This is the final installment of a series of posts on a biblical understanding of a godly man. You can read previous posts here: Part 1, Part 2, Part 3.
Men are to be proactive to serve others
Genesis 1, the satellite view of creation, emphasizes the innate equality and unity of men and women. As we have seen, both men and women are created in God’s image. Together they are given the mandate to populate the earth and steward the creation. They are equal in essence and united in mission.
When we come to Genesis 2—the street view of the creation of Adam and Eve—we see details and differentiation. We learn Adam was created first, from the dust of the ground. We listen in as God gives Adam instructions to work and keep the garden. We watch as Adam names the animals and comes to the sobering realization that nothing in creation qualifies as a fitting partner or true match for him. After naming the animals, Adam is put to sleep. God creates Eve, not from the dust but from his own flesh and bone. We see Adam’s delight as he sees Eve for the first time. “This, at last, is bone of my bones and flesh of my flesh she shall be called Woman, because she was taken out of Man” (Genesis 2:23).
As we come to Genesis 3, we learn how things quickly fall apart. Eve, then Adam, disobey God’s instruction not to eat from the tree of the knowledge of good and evil (3:6). When God confronts Adam, he tries to shift the blame to Eve. She follows his lead by passing the blame to the serpent (3:12-13). God pronounces judgment on the serpent and then on both the woman and man. Even creation suffers as a result of human disobedience (3:17: compare Romans 8:19-22). Suddenly and sadly, everything changes—including the relationship between Adam and Eve.
What are we to make of the events and dialogue recorded in Genesis 1-3? How are we to understand the various details of the narrative? Is there any significance to the fact that God created Adam first? That God confronts Adam first?
If all we had was the text of Genesis, giving definite answers to these questions would prove difficult. After all, the meaning of the events in the opening chapters of the Bible can be interpreted in different ways. Thankfully, God gave us more than the Genesis account. The rest of the Bible, especially the New Testament, gives divine insight into the meaning and application of the events recorded in Genesis 1-3.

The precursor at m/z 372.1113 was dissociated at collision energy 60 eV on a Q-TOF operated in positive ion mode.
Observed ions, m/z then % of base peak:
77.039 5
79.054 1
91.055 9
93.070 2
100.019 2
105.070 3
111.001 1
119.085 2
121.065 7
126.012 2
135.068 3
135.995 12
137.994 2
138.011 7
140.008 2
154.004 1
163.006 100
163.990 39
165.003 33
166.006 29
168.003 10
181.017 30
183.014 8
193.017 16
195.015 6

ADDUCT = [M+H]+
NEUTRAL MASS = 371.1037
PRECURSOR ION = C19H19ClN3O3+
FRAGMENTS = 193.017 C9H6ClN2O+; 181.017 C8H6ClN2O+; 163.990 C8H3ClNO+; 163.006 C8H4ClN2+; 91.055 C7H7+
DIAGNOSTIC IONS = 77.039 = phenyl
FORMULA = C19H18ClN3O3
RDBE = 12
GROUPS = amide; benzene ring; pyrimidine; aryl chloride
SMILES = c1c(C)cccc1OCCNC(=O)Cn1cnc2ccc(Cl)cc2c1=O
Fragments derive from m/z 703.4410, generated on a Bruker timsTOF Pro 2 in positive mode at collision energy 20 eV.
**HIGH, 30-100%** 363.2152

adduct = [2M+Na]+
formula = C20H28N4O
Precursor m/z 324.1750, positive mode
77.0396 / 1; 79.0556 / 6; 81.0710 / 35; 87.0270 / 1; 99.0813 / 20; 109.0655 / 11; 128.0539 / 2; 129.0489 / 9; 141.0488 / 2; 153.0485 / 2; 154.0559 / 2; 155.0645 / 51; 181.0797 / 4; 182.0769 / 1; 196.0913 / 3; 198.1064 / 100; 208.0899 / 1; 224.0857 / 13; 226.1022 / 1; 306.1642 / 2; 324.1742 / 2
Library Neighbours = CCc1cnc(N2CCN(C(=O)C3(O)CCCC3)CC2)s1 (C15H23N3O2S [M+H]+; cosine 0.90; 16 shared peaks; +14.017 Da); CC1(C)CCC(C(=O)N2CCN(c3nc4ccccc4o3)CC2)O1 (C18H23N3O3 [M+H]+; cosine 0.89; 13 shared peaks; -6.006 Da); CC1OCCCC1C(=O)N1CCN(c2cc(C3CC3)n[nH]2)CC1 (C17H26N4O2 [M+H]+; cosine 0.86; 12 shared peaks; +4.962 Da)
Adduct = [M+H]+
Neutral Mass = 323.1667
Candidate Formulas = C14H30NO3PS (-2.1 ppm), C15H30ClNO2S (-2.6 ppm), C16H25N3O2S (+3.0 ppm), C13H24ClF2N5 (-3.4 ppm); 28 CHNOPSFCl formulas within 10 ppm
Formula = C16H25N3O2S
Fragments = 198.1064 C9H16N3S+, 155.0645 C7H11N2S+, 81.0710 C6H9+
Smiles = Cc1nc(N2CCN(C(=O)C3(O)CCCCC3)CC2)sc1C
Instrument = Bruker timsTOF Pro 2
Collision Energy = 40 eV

Interpreting Genesis in light of Jesus and the New Testament
As we read the teachings of Jesus and the writings of the New Testament authors, we discover the ancient events recorded in Genesis have abiding significance for us today. For example, Jesus affirms the reality and reliability of the creation account. He references Genesis 1:27-28 and Genesis 2:24 to affirm a binary understanding of gender (“male and female”) and to highlight God’s desire for marriages to last (“What therefore God has joined together let not man separate”).
New Testament authors Paul and Peter affirm the essential equality of men and women. We not only share a common humanity (1 Peter 3:7), but after we come to faith in Christ, we are equal members of God’s new humanity, the church (Galatians 3:28; Colossians 3:10-11). Both men and women continue to bear God’s image—an image that has been defaced but not erased by sin. Further, as followers of Christ, men and women are commissioned together to make sure the gospel message goes global (Matthew 28:20; Acts 1:8).
In addition to highlighting the innate, abiding equality of men and women, New Testament writers interpret Genesis 1-3 as revealing a divinely-designed order for the relationships between men and women in both the home and the church. From the fact God created Adam first, Paul concludes God intends husbands are to take primary leadership in the home (Ephesians 5:22-23) and that qualified men are to serve as elders for a local church (1 Timothy 2:12-13). Husbands are assigned the position of “head” in the marriage (Eph 5:22-23); godly men who meet biblical qualifications are given the responsibility to be elders or overseers in local churches (1 Tim. 3:1-7; Titus 1:5-9).
Equality and Order
When you consider the various New Testament passages which reference Genesis 1-3 in order to give insight and instructions about the relationship between men and women in the home and in the church, you discover two consistent themes: equality and order. There is a foundational equality as well as a functional ordering in the way God wants men and women to relate in the home and in the church. These themes (equality and order) must be held in tension. Both are true; both must be taught. Both must be lived out in spite of the fact this is often difficult to do well.
In light of the abuses perpetrated by men over the years, some have concluded the safest and best recourse is to deny or downplay any notion of functional ordering in the home or church. While I understand this sentiment, I’m convinced this approach winds up downgrading Scriptural authority, damaging women and diminishing men. A better way forward is to develop better men who understand the nature of biblical leadership in the home and church. Better men are pro-active to serve others in sacrificial ways.
I am using the term “pro-active” to describe the kind of leadership responsibility given to husbands in the home and elders in the church. I realize the concept of leadership carries a wide range of connotations and applications in our day. It can easily be misused and abused. However, the same was true in Jesus’ day. Jesus knew the concept of leadership was normally framed in terms of position, prestige, power and perks. He also realized his disciples were infected with a defective, self-serving view of leadership. So, Jesus redefined leadership for his followers—then and now.
“And he said to them, ‘The kings of the Gentiles exercise lordship over them and those in authority overcome over them are called benefactors. But not so with you. Rather, let the greatest among you become as the youngest, and the leader as the one who serves’” (Luke 22:25).